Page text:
Stranger Than Paradise on DVD.

Deleted scenes, commentary, and more.
Nov. 11 2009 7:11 AM

The Cineaste of Cool

How Jim Jarmusch's hipness distracts from his greatness.

(Continued from Page 1)

Numerous European directors proudly claim Jarmusch as a major influence—among them Aki Kaurismaki, Michael Haneke, and Claire Denis—but there are few American directors willing to risk the ponderous silences and extended still images that mark Jarmusch's best work. Kelly Reichardt's recent Old Joy is a rare example; like Stranger Than Paradise, it is a film about friendship and loneliness in which intermittent conversation provides a distraction from the deeper conflicts between the two main characters.


So it's all the more disappointing that Jarmusch, as his career has progressed, has relied less on visual melodies and more on his left hand. The trend began with Night on Earth, which Criterion has also just released, a series of five conversations between garrulous taxicab drivers and their fares in five different cities. Most of the 10 conversations that form Coffee and Cigarettes, meanwhile, are less dialogues than dueling monologues, in which two characters talk past each other. Jarmusch's chatter is funny, jangly, and sometimes poetic, but it's a poor substitute for the visual nuances of Stranger Than Paradise. Jarmusch's films still contain strikingly memorable images, and still have their odd charm. But in his more recent work, his camera has tended to reveal far more about the world in which the film is set—a coffee shop, an urban ghetto, the American West—than about the characters themselves.

This is not to say that Jarmusch has completely lost his touch. There are many quietly evocative moments in his most recent film, Broken Flowers (2005), a delicate, moving portrait of love and aging. In one particularly resonant scene, we see Don Johnston (Bill Murray) sitting with a glass of champagne on his couch early in the morning. Don is about to leave on a trip to visit four ex-girlfriends, and the still image captures the difficult combination of loneliness, anxiety, and anticipation that have rendered him virtually catatonic.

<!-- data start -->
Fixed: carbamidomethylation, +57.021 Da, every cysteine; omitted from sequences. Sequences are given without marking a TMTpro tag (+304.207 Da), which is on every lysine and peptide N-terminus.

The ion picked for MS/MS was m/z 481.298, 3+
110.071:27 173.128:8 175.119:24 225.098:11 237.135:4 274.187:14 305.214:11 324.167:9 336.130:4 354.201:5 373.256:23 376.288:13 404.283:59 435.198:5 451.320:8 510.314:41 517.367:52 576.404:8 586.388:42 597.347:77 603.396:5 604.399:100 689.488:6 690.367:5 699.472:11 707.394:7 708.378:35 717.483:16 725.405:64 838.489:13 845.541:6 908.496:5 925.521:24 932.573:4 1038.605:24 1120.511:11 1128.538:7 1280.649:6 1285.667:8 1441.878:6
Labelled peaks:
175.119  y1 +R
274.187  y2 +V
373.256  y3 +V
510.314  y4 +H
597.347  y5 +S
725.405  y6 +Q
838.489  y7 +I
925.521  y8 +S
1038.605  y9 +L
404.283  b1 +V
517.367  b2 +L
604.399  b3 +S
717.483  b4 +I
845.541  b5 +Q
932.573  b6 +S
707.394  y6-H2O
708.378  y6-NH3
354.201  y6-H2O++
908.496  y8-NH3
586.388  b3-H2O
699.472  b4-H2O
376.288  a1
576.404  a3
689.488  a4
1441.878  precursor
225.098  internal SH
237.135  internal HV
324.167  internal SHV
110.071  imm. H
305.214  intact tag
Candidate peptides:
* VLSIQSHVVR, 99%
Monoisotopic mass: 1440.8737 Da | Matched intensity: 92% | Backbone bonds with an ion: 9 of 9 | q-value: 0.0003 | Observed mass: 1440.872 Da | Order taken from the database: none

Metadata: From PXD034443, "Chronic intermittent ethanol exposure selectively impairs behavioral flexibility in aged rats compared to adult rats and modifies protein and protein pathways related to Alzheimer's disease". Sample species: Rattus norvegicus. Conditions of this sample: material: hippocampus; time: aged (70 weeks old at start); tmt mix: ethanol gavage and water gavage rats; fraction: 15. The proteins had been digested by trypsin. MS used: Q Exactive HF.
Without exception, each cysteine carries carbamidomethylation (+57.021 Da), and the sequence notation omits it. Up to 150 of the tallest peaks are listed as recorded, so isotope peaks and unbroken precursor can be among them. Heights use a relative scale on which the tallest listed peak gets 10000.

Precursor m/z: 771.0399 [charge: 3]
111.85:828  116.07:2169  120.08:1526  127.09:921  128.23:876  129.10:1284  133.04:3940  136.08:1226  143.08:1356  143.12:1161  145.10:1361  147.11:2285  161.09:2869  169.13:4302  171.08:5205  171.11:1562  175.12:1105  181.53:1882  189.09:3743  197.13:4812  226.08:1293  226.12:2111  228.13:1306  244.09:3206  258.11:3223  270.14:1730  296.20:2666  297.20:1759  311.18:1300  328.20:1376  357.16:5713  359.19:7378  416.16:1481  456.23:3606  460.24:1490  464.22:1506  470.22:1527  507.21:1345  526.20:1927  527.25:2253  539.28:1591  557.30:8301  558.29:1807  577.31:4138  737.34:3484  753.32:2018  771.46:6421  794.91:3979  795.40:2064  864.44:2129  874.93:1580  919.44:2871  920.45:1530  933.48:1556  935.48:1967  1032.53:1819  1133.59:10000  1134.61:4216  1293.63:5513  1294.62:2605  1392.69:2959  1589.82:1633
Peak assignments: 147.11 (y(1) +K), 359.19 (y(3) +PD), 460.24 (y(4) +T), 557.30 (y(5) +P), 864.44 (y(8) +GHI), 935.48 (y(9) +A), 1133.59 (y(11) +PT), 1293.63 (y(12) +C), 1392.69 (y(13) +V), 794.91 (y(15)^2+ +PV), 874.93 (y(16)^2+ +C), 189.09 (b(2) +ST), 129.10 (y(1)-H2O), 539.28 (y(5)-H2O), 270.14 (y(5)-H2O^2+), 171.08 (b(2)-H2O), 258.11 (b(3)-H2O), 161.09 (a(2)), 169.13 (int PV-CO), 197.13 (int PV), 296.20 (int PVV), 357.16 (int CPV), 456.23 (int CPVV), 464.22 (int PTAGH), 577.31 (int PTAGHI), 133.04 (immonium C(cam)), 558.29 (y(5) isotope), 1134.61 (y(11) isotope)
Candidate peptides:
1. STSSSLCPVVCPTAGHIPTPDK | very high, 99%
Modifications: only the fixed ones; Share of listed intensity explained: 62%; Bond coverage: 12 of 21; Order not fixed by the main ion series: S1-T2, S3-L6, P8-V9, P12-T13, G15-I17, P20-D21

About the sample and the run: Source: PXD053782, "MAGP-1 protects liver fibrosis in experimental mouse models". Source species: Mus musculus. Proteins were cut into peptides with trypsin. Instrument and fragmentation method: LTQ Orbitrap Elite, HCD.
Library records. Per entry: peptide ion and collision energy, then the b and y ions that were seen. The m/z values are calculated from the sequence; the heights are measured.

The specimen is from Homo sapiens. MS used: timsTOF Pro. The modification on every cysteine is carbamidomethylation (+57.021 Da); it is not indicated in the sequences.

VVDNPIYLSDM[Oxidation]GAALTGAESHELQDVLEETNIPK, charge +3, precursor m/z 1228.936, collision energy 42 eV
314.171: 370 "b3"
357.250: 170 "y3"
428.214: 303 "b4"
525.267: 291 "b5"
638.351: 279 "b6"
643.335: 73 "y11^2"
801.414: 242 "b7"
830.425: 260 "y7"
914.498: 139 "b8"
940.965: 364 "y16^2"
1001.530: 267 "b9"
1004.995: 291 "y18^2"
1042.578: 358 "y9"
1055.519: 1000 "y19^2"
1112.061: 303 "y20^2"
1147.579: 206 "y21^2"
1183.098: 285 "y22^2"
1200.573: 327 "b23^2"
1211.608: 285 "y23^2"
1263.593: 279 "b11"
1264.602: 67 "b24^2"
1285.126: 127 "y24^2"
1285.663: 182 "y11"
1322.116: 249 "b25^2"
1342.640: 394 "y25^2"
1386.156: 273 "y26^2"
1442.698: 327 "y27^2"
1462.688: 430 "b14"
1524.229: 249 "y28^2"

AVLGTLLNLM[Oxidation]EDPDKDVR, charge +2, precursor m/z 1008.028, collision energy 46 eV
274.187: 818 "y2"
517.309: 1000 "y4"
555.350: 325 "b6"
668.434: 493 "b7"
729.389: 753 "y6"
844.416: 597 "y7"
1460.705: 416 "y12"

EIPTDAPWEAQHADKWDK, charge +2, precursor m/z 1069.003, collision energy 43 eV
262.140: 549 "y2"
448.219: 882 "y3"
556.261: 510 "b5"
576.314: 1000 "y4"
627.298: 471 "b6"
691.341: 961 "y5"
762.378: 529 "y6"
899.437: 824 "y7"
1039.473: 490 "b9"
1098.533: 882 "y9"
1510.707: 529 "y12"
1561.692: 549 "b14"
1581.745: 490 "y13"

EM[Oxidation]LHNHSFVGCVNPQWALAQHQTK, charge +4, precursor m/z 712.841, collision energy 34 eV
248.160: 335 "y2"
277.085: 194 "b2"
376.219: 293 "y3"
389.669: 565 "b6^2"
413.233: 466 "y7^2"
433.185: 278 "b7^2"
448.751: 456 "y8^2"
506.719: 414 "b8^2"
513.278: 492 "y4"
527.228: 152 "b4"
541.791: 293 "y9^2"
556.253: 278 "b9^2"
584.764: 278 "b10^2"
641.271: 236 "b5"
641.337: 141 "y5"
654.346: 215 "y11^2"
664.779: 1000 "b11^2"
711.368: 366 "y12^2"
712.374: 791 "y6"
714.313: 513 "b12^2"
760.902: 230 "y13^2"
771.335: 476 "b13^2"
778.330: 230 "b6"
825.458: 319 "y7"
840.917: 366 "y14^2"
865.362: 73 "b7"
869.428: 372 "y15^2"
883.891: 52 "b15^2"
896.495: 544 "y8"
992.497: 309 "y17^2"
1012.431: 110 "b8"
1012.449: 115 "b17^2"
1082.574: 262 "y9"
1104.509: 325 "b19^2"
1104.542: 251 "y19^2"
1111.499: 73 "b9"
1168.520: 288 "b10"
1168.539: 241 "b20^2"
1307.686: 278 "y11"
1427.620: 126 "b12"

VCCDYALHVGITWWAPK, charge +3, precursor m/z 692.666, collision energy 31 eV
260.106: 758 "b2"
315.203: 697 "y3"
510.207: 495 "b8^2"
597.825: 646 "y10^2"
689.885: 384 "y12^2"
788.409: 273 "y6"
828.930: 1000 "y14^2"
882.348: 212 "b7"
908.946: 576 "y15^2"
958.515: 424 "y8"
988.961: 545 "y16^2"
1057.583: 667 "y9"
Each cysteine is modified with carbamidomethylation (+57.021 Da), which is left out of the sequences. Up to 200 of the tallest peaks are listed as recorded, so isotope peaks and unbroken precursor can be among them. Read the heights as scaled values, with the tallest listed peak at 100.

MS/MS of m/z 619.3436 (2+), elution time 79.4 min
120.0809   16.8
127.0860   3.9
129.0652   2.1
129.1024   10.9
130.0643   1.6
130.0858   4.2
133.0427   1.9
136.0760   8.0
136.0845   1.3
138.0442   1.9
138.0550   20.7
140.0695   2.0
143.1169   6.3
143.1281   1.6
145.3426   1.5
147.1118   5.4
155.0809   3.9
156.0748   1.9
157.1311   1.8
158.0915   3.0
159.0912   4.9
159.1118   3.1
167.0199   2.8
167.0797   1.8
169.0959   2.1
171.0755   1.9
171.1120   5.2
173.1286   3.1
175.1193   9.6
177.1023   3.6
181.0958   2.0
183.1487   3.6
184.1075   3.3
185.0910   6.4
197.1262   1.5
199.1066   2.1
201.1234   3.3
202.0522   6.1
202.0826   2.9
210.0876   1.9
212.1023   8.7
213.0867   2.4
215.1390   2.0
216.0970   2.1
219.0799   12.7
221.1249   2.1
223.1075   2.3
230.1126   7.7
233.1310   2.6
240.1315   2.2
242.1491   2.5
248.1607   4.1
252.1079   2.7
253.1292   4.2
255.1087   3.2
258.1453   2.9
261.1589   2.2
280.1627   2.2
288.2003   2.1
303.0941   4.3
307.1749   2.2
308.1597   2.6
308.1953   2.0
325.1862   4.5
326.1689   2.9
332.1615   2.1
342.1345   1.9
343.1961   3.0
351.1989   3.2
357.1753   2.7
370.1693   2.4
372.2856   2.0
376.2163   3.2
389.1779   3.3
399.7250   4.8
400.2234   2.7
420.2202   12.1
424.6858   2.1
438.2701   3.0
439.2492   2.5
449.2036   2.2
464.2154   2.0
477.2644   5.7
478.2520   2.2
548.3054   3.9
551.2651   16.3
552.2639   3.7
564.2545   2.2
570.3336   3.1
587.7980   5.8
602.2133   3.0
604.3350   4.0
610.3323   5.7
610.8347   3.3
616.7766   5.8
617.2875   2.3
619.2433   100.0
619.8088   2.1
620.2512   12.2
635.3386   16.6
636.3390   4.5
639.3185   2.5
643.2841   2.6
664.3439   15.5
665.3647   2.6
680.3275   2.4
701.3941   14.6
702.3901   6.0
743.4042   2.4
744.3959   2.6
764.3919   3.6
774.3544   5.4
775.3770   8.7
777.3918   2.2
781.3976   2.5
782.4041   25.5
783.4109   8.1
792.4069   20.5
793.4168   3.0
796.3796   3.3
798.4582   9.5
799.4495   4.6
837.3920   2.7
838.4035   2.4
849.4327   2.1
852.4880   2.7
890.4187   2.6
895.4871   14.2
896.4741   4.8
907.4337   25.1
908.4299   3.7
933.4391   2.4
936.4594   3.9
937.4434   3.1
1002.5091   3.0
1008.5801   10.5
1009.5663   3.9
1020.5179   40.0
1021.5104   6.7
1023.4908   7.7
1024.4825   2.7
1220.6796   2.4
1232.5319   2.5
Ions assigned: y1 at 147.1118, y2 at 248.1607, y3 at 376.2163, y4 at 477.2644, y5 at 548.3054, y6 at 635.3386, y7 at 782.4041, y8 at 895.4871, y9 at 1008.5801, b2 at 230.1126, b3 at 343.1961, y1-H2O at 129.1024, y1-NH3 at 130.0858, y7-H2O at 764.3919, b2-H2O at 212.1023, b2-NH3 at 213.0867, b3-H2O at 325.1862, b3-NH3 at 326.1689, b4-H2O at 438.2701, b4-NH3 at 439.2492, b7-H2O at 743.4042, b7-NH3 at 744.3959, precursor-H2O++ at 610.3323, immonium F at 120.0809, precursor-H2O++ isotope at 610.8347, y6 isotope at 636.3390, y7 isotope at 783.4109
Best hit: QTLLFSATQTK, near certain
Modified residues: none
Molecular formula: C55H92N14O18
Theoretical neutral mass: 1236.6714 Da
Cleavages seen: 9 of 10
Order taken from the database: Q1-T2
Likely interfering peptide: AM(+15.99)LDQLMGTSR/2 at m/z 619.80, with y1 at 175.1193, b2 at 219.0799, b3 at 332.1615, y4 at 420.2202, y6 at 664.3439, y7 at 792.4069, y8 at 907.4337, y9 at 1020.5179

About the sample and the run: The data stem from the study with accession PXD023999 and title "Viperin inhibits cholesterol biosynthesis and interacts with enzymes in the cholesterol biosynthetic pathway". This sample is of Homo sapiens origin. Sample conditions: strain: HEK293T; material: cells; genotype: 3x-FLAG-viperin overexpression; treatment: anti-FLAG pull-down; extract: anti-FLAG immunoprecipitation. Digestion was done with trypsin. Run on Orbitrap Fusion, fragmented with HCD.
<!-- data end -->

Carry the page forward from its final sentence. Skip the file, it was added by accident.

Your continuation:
Not a word is spoken, but everything is said.



Scalia’s Liberal Streak

The conservative justice’s most brilliant—and surprisingly progressive—moments on the bench.

Colorado Is Ground Zero for the Fight Over Female Voters

There’s a Way to Keep Ex-Cons Out of Prison That Pays for Itself. Why Don’t More States Use It?

The NFL Explains How It Sees “the Role of the Female”

The Music Industry Is Ignoring Some of the Best Black Women Singing R&B


Theo’s Joint and Vanessa’s Whiskey

No sitcom did the “Very Special Episode” as well as The Cosby Show.


The Other Huxtable Effect

Thirty years ago, The Cosby Show gave us one of TV’s great feminists.

Cliff Huxtable Explains the World: Five Lessons From TV’s Greatest Dad

Why Television Needs a New Cosby Show Right Now

  News & Politics
Sept. 18 2014 8:20 PM A Clever Attempt at Explaining Away a Vote Against the Farm Bill
Sept. 18 2014 6:02 PM A Chinese Company Just Announced the Biggest IPO in U.S. History
The Slate Quiz
Sept. 18 2014 11:44 PM Play the Slate News Quiz With Jeopardy! superchampion Ken Jennings.
  Double X
Sept. 18 2014 8:07 PM Crying Rape False rape accusations exist, and they are a serious problem.
  Slate Plus
Behind the Scenes
Sept. 18 2014 1:23 PM “It’s Not Every Day That You Can Beat the World Champion” An exclusive interview with chess grandmaster Fabiano Caruana.
Brow Beat
Sept. 18 2014 4:33 PM The Top 5 Dadsplaining Moments From The Cosby Show
Future Tense
Sept. 18 2014 6:48 PM By 2100 the World's Population Could Be 11 Billion
  Health & Science
Sept. 18 2014 3:35 PM Do People Still Die of Rabies? And how do you know if an animal is rabid?
Sports Nut
Sept. 18 2014 11:42 AM Grandmaster Clash One of the most amazing feats in chess history just happened, and no one noticed.